Few have been worse off than the Ford dealers.
In 2000, Ford, Lincoln and Mercury commanded 23.7 percent of the U.S. market with a 4,800-strong dealer network. Ford's market share bottomed out near 16 percent at the end of last year. Yet only a fraction of its dealerships -- 385 -- have closed since 2000.
Ford ranked last among the top 20 U.S. brands when UBS Securities surveyed dealers earlier this year about which brands they would most like to sell.
"It's dire," said Michelle Van Vorst, executive director of the Ford Dealer Alliance, which has been critical of the company. "I've been with the company 27 years and never seen anything like this."
Van Vorst said many dealers see this week's convention, hosted by the National Automotive Dealers Association, as a chance to get to know new Ford CEO Alan Mulally.
Cisco Codina, head of marketing, sales and service for Ford in North America, said he knows dealers are struggling. He plans to outline a three-part strategy in Las Vegas to boost retail sales.
First, Ford will focus its marketing efforts on key vehicles like the new Ford Edge to drive traffic to dealerships. Second, it will refocus its marketing efforts to highlight both product features and brand image. Finally, Codina said, he will emphasize the new products coming this year from Ford.
Codina said Ford will continue its dealer consolidation effort, which has eliminated 126 dealerships in overcrowded metro markets. "We've been very aggressive in our plans to reduce the number of dealers," Codina said.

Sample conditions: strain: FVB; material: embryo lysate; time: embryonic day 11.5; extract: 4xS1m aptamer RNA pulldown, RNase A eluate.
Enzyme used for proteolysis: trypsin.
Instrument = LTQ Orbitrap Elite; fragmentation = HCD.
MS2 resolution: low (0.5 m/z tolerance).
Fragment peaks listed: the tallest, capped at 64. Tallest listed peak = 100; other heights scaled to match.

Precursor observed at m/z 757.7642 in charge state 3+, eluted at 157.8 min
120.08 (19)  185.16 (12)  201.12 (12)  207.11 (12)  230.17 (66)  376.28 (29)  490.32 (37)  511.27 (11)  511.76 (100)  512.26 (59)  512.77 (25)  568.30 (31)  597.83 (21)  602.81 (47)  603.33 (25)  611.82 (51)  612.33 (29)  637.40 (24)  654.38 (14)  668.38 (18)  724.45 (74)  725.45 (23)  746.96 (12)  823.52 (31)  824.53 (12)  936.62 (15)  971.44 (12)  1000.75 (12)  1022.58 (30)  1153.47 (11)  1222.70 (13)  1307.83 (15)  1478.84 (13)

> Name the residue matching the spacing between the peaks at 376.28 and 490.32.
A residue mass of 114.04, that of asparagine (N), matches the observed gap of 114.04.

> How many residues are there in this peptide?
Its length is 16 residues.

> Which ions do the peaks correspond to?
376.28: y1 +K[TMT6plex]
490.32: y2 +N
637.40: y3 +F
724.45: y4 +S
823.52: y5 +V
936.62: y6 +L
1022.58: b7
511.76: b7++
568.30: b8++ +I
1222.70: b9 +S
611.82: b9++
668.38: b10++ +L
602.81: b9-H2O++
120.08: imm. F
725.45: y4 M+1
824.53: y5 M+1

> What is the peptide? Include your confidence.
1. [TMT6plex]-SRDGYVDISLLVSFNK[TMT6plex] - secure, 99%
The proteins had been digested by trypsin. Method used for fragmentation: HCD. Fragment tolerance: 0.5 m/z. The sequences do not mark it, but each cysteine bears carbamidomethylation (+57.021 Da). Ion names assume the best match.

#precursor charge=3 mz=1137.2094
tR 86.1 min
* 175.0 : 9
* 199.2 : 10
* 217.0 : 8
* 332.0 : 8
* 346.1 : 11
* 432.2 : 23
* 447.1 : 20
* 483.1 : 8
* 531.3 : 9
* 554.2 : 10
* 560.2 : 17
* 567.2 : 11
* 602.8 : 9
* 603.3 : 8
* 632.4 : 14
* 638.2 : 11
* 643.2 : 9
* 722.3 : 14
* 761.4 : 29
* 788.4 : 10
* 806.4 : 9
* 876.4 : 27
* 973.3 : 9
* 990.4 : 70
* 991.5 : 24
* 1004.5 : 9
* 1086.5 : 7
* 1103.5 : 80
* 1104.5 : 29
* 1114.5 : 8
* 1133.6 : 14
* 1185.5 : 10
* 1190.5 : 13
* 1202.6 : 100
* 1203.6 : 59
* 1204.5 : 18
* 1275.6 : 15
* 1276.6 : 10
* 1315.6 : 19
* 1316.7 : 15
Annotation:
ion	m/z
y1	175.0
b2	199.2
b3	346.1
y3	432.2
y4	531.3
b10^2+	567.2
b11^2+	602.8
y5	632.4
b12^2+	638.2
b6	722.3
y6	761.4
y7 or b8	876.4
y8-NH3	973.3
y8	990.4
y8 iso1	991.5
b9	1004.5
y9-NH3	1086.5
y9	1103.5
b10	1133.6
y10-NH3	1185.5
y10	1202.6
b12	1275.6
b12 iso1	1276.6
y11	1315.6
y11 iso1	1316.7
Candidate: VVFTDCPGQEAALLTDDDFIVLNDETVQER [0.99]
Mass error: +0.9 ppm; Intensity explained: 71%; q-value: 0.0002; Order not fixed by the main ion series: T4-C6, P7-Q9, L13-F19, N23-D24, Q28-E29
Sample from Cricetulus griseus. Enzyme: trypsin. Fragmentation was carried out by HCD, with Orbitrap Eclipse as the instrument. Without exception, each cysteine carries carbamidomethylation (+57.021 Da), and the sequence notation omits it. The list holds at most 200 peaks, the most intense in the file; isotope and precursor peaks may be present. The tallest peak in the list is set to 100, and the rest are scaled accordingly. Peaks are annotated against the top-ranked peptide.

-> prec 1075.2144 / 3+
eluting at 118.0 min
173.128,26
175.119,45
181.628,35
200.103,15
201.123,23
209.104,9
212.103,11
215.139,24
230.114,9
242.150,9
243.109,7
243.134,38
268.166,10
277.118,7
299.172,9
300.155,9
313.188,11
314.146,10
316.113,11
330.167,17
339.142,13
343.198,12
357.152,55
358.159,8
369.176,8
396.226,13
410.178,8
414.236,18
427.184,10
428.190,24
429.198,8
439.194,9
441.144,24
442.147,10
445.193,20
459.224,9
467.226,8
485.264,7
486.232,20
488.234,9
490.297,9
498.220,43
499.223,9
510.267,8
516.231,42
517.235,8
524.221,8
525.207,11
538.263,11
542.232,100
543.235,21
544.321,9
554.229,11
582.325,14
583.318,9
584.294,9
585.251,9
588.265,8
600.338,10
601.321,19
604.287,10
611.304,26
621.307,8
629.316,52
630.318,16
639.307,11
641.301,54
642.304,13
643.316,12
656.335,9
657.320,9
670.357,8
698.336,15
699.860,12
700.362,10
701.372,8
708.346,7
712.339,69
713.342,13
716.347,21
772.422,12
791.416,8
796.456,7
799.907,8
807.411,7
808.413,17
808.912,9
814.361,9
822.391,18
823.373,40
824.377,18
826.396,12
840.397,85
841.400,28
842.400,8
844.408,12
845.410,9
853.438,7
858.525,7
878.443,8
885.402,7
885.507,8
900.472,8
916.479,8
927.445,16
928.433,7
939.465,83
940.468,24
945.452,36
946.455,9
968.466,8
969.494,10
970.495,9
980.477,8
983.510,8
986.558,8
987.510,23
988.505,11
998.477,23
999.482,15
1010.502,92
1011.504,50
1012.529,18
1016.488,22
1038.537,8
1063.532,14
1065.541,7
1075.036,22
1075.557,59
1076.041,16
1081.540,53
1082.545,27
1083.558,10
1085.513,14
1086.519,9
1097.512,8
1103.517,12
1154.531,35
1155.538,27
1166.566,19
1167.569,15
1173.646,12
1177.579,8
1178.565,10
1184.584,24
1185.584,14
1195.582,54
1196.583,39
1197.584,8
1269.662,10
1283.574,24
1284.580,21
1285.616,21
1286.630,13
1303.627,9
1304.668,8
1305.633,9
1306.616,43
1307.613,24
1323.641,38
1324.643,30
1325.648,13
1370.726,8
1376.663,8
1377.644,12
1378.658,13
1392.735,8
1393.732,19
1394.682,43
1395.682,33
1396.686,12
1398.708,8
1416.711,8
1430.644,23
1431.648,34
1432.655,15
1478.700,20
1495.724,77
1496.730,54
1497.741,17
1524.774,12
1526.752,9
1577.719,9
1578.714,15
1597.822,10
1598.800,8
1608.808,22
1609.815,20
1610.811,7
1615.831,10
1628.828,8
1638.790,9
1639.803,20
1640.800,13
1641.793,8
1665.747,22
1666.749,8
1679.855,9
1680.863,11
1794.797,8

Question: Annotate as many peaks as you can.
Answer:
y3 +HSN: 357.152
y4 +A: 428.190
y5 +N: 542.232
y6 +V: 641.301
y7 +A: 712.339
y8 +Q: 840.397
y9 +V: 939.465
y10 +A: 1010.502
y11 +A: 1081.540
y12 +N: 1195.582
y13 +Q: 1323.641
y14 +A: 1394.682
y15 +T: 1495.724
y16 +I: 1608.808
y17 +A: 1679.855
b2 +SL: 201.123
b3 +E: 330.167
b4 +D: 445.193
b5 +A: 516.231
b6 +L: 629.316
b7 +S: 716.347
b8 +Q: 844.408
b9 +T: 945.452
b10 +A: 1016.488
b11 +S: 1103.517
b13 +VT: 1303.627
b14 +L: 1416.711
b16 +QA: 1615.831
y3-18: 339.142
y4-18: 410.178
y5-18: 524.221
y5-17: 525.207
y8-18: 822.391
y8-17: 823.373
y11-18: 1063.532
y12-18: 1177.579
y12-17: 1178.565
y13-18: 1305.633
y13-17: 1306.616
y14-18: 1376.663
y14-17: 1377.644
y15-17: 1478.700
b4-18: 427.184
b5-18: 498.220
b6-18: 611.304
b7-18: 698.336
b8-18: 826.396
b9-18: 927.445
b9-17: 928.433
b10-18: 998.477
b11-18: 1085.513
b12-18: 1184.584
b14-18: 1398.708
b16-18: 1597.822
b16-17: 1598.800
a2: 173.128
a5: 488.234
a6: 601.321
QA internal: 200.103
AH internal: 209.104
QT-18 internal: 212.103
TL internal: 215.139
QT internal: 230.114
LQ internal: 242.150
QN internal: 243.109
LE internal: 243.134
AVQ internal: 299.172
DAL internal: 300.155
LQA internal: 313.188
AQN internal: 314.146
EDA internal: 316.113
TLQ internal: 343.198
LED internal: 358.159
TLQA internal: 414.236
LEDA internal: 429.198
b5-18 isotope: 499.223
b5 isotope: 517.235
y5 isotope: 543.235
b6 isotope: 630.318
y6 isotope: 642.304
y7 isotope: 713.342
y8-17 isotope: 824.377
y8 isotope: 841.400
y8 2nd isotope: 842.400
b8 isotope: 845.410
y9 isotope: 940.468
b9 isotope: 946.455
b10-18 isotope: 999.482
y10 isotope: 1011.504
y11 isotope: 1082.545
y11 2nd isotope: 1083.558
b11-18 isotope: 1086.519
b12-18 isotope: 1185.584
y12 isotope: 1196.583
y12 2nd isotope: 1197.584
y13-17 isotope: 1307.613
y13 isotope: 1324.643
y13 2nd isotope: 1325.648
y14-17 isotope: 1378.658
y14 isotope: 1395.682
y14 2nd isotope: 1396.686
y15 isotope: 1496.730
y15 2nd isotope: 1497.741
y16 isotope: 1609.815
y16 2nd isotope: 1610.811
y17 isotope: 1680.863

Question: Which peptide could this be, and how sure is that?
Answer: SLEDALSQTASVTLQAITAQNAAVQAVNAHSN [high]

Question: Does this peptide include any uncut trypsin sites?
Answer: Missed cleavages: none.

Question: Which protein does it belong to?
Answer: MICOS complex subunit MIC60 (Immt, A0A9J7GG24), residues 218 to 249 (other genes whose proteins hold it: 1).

'Dealer body is positive'
Chrysler's Tom LaSorda also will make his first appearance at the NADA convention as CEO.
Once the healthiest of Detroit's automakers, Chrysler stumbled this year after miscalculating its U.S. sales and overbuilding cars and trucks. LaSorda has said making Chrysler dealers more profitable will be one of the company's top goals in 2007.
"They're the only ones that bring revenue, and I've got to turn that around so that they're profitable again," LaSorda told The Detroit News last month. "I let them down, and I'm going to build the trust back."
Dealer Andy Palmen, manager of Palmen Motors Dodge Jeep in Kenosha, Wis., will be eager to hear Chrysler's plans.
With nine new vehicles in showrooms, dealers are hopeful, Palmen said. But getting consumers to come in and take a look at the new cars and trucks -- such as the Chrysler Sebring and Dodge Caliber -- will be a challenge.
"We need to get consideration for our products back up among consumers," he said.
GM dealers also have struggled in recent years as the automaker scrapped its Oldsmobile brand and lost market share. A flow of well-received new vehicles hitting showrooms, such as the Saturn Aura and redesigned Chevrolet Silverado, has sparked optimism.
"The feeling of the dealer body is positive," said Joe Serra, a large GM dealer based in Grand Blanc and president of the Detroit Auto Dealers Association. "It's going slower than they would like. But they're coming in with a more positive attitude than in the past."
Jim Dollinger, general manager of Suski Chevrolet-Buick in Birch Run, agreed: "With the products in the pipeline, it looks very good for General Motors going forward. I think things are looking up for us."
You can reach Sharon Terlep at (313) 223-4686 or email@example.com.